Beaver Meadows Entrance --
Upper Beaver Meadows
| The meadows of Upper Beaver Medows rest at the upper limits of the
montane ecosystem. Forest inhabit only the slopes of this valley because the
find grained soils of the valley bottom - moist from the high water table - do
not support tree growth. This creates a broad meadow that is kept open by
natural elements such as lightening caused fires and grazing wildlife.
On the slopes, two different types of plant communities grow. Dense stands of lodgepole and ponderosa pines mix with shade tolerant Douglas fir on the cooler north facing slopes. The dried warmer, south-facing slopes support woodlands of ponderosa pines and mountain sagebrush.
Are there too many elk in Rocky Mountain National Park? The answer may be found within this meadow's "exclosure" -- a fence build by park rangers in 1962 to study the effects of wildlife grazing on the park's vegetation.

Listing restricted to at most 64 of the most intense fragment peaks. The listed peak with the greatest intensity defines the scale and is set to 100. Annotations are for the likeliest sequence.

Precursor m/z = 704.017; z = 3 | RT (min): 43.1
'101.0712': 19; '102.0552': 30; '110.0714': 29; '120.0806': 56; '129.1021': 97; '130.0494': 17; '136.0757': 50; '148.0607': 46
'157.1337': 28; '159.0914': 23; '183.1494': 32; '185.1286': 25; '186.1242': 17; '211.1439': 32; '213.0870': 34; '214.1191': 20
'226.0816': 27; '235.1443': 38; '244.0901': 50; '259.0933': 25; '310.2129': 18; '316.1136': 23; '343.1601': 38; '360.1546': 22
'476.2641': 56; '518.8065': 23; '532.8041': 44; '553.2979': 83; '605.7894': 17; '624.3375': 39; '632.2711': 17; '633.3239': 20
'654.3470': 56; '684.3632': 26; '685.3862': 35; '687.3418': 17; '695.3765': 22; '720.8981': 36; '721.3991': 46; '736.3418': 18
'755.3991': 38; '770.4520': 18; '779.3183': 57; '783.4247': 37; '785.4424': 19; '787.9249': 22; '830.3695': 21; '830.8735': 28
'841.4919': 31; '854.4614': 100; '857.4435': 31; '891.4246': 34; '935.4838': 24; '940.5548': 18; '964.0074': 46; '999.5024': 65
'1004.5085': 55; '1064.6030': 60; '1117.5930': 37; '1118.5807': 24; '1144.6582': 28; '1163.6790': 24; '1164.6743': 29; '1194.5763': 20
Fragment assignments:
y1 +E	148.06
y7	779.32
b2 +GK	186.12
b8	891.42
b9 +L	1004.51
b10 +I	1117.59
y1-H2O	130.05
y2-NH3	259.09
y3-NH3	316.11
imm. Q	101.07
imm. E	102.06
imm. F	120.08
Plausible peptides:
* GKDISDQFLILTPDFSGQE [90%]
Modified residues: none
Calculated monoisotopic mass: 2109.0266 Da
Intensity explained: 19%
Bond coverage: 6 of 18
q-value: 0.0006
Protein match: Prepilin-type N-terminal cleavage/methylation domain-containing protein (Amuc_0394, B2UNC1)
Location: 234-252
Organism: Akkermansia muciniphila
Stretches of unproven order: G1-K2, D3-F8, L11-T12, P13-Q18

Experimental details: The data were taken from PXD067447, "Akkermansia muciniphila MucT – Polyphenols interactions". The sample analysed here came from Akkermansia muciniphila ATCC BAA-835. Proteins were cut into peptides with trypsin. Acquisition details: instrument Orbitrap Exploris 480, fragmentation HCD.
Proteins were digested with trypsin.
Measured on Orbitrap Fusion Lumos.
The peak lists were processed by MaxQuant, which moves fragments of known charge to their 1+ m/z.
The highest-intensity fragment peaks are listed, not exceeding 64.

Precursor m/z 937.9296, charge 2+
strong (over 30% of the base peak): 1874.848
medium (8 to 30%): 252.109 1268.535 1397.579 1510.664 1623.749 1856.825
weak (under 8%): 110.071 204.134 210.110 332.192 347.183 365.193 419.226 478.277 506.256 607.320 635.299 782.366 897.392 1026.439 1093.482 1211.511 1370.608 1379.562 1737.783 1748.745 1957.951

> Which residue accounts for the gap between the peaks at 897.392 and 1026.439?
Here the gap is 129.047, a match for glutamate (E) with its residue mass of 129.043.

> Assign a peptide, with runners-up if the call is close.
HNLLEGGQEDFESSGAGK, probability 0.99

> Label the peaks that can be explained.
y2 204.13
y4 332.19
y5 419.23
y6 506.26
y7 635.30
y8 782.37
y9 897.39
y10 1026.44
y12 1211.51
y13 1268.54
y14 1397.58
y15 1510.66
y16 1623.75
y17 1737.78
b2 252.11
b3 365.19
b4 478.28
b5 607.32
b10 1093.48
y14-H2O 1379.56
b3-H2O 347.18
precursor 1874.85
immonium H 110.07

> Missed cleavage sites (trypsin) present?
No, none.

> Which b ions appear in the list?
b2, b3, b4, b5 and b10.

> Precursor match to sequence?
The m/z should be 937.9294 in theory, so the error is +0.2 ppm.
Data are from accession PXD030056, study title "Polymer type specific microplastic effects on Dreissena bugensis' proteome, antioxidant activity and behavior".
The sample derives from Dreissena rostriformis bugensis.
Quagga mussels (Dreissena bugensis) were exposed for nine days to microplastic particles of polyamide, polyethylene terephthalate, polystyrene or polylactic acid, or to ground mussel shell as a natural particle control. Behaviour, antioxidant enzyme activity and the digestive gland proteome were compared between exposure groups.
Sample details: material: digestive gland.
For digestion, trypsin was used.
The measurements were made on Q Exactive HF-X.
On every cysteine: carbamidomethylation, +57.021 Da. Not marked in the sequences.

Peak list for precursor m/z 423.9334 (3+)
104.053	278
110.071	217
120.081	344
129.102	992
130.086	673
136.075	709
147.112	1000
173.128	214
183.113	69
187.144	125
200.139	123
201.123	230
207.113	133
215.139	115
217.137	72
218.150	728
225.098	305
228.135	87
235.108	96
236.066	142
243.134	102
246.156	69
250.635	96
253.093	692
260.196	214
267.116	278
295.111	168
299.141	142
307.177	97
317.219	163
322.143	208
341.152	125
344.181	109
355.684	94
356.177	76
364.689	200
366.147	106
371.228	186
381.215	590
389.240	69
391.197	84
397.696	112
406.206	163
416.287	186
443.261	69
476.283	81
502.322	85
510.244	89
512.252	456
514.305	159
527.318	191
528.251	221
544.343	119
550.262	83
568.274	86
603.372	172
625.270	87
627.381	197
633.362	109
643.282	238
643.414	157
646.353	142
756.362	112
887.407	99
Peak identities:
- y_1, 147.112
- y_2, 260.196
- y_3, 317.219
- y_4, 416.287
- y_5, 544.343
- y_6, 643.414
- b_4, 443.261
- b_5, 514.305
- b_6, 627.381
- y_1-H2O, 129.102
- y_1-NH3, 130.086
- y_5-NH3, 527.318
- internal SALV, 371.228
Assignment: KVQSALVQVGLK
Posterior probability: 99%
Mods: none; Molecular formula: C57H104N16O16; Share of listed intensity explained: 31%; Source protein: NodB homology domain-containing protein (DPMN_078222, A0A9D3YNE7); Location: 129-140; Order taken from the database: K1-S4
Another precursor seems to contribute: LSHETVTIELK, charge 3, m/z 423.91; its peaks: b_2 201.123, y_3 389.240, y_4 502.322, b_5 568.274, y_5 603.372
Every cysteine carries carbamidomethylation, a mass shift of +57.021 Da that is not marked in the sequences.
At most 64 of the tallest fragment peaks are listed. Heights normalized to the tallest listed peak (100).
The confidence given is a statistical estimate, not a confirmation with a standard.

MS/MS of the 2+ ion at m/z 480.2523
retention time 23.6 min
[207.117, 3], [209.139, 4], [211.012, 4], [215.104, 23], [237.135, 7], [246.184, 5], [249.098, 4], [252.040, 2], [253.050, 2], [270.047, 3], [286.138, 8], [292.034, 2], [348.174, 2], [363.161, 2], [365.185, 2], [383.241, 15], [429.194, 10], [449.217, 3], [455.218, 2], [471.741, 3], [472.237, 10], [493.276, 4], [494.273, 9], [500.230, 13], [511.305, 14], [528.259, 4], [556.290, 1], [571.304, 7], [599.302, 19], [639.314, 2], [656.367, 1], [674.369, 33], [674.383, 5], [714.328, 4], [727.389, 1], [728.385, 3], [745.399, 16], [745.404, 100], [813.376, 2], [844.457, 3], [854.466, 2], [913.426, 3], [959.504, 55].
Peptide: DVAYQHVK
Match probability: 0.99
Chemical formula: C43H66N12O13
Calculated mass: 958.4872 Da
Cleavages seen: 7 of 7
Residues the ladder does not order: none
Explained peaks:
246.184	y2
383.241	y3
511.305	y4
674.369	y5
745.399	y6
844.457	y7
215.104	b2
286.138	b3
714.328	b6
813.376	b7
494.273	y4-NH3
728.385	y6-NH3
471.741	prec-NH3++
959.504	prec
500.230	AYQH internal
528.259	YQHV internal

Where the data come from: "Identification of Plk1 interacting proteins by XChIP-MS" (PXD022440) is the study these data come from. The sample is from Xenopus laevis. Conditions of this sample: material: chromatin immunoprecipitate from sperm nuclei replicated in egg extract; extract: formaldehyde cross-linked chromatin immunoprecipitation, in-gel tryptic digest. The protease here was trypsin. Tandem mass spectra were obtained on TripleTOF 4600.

The growth of aspen trees in this meadow is sparse because elk browse on young seed-bearing twigs, tender bark and new shoots. The aspen grove protected inside the fence has grown dense by sprouting shoots from older trees roots.
Research on vegetation within exclosures like this could influence future decisions about managing the park's elk herds. Years from now, will the trees growing outside this exclosure look more like those inside?
The aspen trees within the exclosure fence sprouted from shoots from older aspen tree roots. If aspen depended only on seeds to reproduce, this species might not survive.
Upper Beaver Meadows Closure
Upper Beaver Meadows, accessed on a dirt road during the summer, is closed most of the winter months. You can hike, snowshoe or cross country ski into this area during the winter. Distances from Highway 36:
TrailHead at the Upper Parking Area
TrailHead about 1/2 way along the road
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